When he is stumping for his personal retirement accounts vision for Social Security reform, President Bush often points to the success of Chile, which introduced personal accounts in the early 1980s. If a poor South American nation could make the reform work, the argument runs, so could the United States.
Opponents of Bush’s reform have thus taken to attacking the Chilean reform. In a recent article in the New York Times, reporter Larry Rohter painted a bleak picture of the Chilean private pensions. He suggested that in Chile the system is widely viewed as a failure. The article strongly echoed claims made in December by Times columnist Paul Krugman. “Privatization,” Krugman argued, “would have condemned many retirees to dire poverty, and the government [has] stepped back in to save them.”
But is the situation in Chile as bad the anti-reformers suggest? And are the problems that they accurately identify likely to be duplicated in the United States? The answer to both questions is no.
Rohter notes that as “the first generation of workers to depend on the new system is beginning to retire, Chileans are finding that it is falling far short of what was originally advertised.” But it is far too early to gauge the success of the Chilean model. The retirees depicted in Rohter’s article have only been contributing to their accounts for, at most, 24 years — far short of a typical wage-earner’s career.
Rohter points out that nearly half of the Chilean workforce are independent contractors or employed in off-the-books jobs. Neither group is required (and many are unable) to contribute to pension plans. Many of those now retiring — those whom Rohter identifies as examples of the system’s failure — are at a disadvantage with their personal accounts because they have been contributing to a pension system only since the reforms were passed in 1981, rather than over their entire working lives.
Since they were not part of the formal economy before the reforms, these retirees are dependent solely on the returns of their 24 or fewer years of contributions to their personal accounts.
Dealing with workers who were previously uncovered by government-funded pensions won’t be nearly as large a problem in the United States. With the near-universal coverage of Social Security, everyone who has ever paid FICA taxes could be issued a recognition bond for contributions to the old system.
Several of the leading reform bills include recognition bonds. If the bonds are part of a reform package, workers who are in their mid-40s at the time of reform wouldn’t be dependent on only 20-plus years worth of contributions when they retire.
IN DECEMBER, PAUL KRUGMAN criticized Chile’s system for its excessive “management fees,” which he estimated at 20 percent. Rohter echoed this concern, noting that accounts are “burdened with hidden fees that may have soaked up as much as a third of their original investment.”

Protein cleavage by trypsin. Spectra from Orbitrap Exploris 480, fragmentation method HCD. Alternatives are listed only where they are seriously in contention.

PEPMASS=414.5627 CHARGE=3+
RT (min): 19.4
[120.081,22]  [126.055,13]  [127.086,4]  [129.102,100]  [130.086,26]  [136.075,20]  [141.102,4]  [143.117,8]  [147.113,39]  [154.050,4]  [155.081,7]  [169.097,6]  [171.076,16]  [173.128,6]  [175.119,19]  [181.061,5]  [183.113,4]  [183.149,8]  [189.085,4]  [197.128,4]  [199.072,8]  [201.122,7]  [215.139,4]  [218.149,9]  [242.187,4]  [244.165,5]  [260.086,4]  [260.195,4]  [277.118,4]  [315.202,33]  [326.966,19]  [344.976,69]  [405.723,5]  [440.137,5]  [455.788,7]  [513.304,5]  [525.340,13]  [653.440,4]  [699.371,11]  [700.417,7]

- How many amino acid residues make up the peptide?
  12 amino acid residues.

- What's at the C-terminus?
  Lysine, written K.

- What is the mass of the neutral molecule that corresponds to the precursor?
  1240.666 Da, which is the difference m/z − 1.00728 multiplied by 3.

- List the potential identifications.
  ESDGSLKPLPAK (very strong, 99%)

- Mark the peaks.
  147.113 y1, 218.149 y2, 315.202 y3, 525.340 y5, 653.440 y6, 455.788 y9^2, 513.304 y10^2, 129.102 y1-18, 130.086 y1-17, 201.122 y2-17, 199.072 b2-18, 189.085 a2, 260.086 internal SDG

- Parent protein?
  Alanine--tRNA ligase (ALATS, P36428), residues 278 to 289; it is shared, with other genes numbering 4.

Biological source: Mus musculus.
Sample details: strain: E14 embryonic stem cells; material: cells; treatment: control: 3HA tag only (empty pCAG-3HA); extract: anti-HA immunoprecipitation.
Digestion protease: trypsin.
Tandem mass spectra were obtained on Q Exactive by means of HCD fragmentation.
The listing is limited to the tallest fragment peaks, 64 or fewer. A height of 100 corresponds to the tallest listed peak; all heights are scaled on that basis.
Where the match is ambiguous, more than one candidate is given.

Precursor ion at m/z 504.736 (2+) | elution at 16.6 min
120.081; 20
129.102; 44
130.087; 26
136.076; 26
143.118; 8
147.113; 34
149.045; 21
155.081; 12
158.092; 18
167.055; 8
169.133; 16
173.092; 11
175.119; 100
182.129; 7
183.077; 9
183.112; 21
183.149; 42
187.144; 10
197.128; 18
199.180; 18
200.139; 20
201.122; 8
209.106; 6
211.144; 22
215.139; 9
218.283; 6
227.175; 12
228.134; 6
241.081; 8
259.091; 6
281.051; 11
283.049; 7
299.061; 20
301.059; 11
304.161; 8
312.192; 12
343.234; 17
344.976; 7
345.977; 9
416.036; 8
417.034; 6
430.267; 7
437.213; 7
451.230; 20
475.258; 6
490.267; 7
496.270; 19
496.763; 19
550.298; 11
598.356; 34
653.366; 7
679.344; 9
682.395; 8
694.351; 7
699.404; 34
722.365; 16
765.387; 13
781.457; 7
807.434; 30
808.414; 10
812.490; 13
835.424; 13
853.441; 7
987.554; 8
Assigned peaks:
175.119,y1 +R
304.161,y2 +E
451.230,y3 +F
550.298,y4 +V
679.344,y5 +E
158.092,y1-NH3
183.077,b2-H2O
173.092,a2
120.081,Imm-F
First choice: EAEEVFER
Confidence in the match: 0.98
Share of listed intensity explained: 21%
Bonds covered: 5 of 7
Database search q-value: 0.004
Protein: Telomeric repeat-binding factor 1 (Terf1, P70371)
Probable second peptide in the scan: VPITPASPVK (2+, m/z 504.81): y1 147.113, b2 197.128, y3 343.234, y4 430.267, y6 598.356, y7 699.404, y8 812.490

But Krugman and Rohter embarrassingly failed to mention that those figures include the cost of life and disability insurance. According to Rodrigo Alamos of Capital Advisors in Chile, the two writers misled readers about the high fees.
“You only pay when contributing money to the system,” says Alamos. “After your money is in the system you never pay again. If you compute these up-front charges and convert them to an annual basis over AUM [assets under management], the resulting figure is 0.7-0.8 percent annually.”
Chilean economist Salvador Valdes-Prieto agrees with Alamos, noting that he has calculated the fees at .65 percent of managed assets — note the decimal point —, which is lower than fees generated by the average mutual fund in the United States.
These fees could be even lower in an American personal accounts reform. As Donald Luskin pointed out recently, “It’s laughable for a professional economist like Krugman to suggest that fees charged by the tiny, over-regulated Chilean financial services industry would in any way represent the best we can do in the United States. Here, large, highly developed, competitive, and relatively unregulated markets create enormous economies of scale.”
Rohter’s reporting reinforces this point. He noted that over-regulation has stifled competition in the Chilean financial industry, keeping fees higher than they need to be. Guillermo Larrain, director of the Superintendency of Pension Funds, was quoted as saying, “The dynamic of the market is one of consolidation and concentration.”
Unfortunately, Rohter failed to point out that the conditions that create consolidation and concentration — extreme over-regulation and little competition in financial services — simply don’t exist in the United States.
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